There is a sense here that Britain underestimates how traumatic the second intifada was, that there’s been a failure to internalize the degree to which the supposedly moderate Palestinian leadership was complicit in a deliberate resort to a strategic terrorist onslaught against Israel, and that there’s an underestimation of the residual trauma and the reservations and skepticism about the Palestinian leadership now.

I would be a very shoddy ambassador if I came out here thinking I knew what all the answers were. I would be a very foolish ambassador if I came out here thinking I knew and understood what motivates Israelis and where their fears are and where their worries are. But of course we understand the real absence of trust that there is on both sides, and understand that a very large element of a successful path towards peace will be building up that trust.

Do you think Tony Blair’s support for Israel was a driver for radicalization in parts of the British Muslim community?

What goes on in the Middle East, and in Afghanistan and Pakistan, is one of the causes around which Islamist radicals rally.

That is self-evident and demonstrable. The UK’s policy to those regions is also one of the causes around which British violent extremists rally as well. But it is absolutely not our view that the tail should wag the dog. Our policies should be the right policies towards those regions. We should regard as absolutely illegitimate any view that says: because of the reaction of violent extremists, we should change our policies towards those areas.

Do you think that Britain’s policies, or Israel’s actions, or the failure to solve the Israeli-Palestinian conflict, can be described as legitimizing a resort to violence?

No, absolutely not. It is absolutely legitimate to have a concern about what is going on in the Middle East. It is absolutely legitimate for British people regardless of their background to have a real worry about, for example, the treatment of Palestinians in the West Bank or Gaza, or any number of other issues which are a cause for concern. But it is never a legitimate basis for resorting to violence.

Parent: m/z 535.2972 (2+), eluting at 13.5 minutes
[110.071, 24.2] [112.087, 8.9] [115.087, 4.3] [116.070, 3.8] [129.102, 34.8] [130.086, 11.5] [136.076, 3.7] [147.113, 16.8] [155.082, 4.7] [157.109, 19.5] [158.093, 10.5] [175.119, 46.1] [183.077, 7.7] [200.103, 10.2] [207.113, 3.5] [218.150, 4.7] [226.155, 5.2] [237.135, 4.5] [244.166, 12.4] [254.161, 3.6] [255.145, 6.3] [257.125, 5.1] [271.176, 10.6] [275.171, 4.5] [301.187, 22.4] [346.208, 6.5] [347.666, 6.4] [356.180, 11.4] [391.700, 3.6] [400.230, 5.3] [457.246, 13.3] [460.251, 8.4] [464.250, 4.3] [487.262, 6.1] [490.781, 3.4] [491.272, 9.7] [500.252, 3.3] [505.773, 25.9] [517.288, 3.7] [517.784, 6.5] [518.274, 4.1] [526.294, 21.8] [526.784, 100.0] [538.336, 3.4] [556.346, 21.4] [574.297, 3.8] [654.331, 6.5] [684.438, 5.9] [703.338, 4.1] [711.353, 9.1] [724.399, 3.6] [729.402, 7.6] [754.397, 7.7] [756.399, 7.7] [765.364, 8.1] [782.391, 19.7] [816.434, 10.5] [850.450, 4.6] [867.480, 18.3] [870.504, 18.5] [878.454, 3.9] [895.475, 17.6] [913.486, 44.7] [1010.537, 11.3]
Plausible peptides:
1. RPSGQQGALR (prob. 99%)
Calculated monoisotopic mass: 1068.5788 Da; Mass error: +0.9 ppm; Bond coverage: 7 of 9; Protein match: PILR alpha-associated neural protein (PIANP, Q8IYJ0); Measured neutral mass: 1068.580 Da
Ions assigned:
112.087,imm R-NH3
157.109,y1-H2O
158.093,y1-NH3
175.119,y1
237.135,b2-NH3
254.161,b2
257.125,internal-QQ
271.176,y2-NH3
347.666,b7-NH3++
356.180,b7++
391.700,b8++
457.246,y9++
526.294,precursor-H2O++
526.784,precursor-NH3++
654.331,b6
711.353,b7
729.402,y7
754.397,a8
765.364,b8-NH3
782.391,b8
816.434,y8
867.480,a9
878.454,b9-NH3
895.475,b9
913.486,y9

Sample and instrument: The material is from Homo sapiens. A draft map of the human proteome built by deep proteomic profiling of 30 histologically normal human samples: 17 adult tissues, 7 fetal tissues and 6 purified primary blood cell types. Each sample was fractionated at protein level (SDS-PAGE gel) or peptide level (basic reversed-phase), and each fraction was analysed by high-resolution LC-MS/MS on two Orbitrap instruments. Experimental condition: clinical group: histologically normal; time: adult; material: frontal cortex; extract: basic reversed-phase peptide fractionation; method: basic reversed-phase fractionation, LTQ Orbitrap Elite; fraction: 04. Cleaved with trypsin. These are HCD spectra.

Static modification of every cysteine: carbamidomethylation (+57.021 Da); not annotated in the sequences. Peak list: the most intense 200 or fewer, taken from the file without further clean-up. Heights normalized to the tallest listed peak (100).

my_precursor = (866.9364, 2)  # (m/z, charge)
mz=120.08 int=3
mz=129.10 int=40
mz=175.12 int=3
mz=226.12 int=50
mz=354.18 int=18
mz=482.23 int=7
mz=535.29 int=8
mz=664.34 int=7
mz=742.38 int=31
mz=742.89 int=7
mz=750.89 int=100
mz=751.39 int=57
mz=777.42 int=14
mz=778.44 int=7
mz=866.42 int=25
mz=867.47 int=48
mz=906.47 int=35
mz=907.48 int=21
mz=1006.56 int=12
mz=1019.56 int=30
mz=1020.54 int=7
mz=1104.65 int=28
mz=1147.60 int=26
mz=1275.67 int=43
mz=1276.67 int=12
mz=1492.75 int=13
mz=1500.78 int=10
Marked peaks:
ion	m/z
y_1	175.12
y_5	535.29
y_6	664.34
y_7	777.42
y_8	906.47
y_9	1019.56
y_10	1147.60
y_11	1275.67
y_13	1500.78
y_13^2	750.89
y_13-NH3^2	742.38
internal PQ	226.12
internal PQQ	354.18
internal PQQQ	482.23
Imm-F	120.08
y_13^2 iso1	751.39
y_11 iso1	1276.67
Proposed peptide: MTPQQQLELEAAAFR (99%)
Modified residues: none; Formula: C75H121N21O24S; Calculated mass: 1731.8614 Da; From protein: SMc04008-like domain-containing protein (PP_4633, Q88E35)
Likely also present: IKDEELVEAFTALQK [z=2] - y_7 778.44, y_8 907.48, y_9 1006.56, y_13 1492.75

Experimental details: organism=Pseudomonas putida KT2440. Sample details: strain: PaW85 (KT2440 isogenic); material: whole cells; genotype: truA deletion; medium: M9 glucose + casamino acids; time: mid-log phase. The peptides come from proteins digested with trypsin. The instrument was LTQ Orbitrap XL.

What was it like being a British diplomat who is Jewish in Iran? And what can you tell Israelis, who see a leadership there that is viciously hostile to this country?

I didn’t hide being Jewish there. I went to synagogue, I met with members of the Jewish community there – the leadership. I’d go to Seder night and Jewish homes. I was made to feel very welcome. We as an embassy and as a government made it very clear that we were watching what was going on with the Jewish community there. And we did intervene, for example, when Jewish cemeteries were being threatened. We intervened with some effect at key points on behalf of the Jewish and indeed other minority communities.

The Israeli public is right to be deeply concerned about the threat from Iran. The British public and government are also deeply concerned. To have a government which is pursuing its nuclear program as it is, at the same time as its president is calling for the destruction of Israel, is a profound worry. Britain and Israel, along with France and the US and other countries, are working rightly, incredibly closely, about what we do about that.

Iran is intensely complex, almost impossible to predict, extremely difficult to understand.

Power structures, and the motivations, are extremely subtle. But the regime, for all its policies and its rhetoric, is not an irrational regime. It is not a regime which is suicidal. Quite the reverse. It’s a regime that has a very clear focus on its own survival.

And we have a policy of building up pressure on that regime, through the ratcheting up of sanctions. And sanctions have now got to the stage where they are starting to have a very serious and real impact.

If the worse came to the worst, and they did attain a nuclear bomb capability, they are sufficiently rational not to use it against Israel?

It is absolutely unhelpful to speculate about how we would handle an Iran with a nuclear capacity, because our single goal is to stop that from happening. Talking about how we would handle it if we failed sends entirely the wrong signal and does nobody any good.

By definition, then, this is still a doable aim? Iran can yet be stopped? It has not achieved near-breakout capability, and mastered everything, and it’s simply a matter of time and will for them?

Have a good look at the Iranian economy.

Have a look at its oil production, which is coming down. Look at the state of its finances. Look at how much pressure the Iranian economy is under. That’s what gives me some confidence that our policy is actually a viable one.

That Iran can yet be stopped?

That the Iranian government can be persuaded that there is a better course of action than the one it’s pursuing.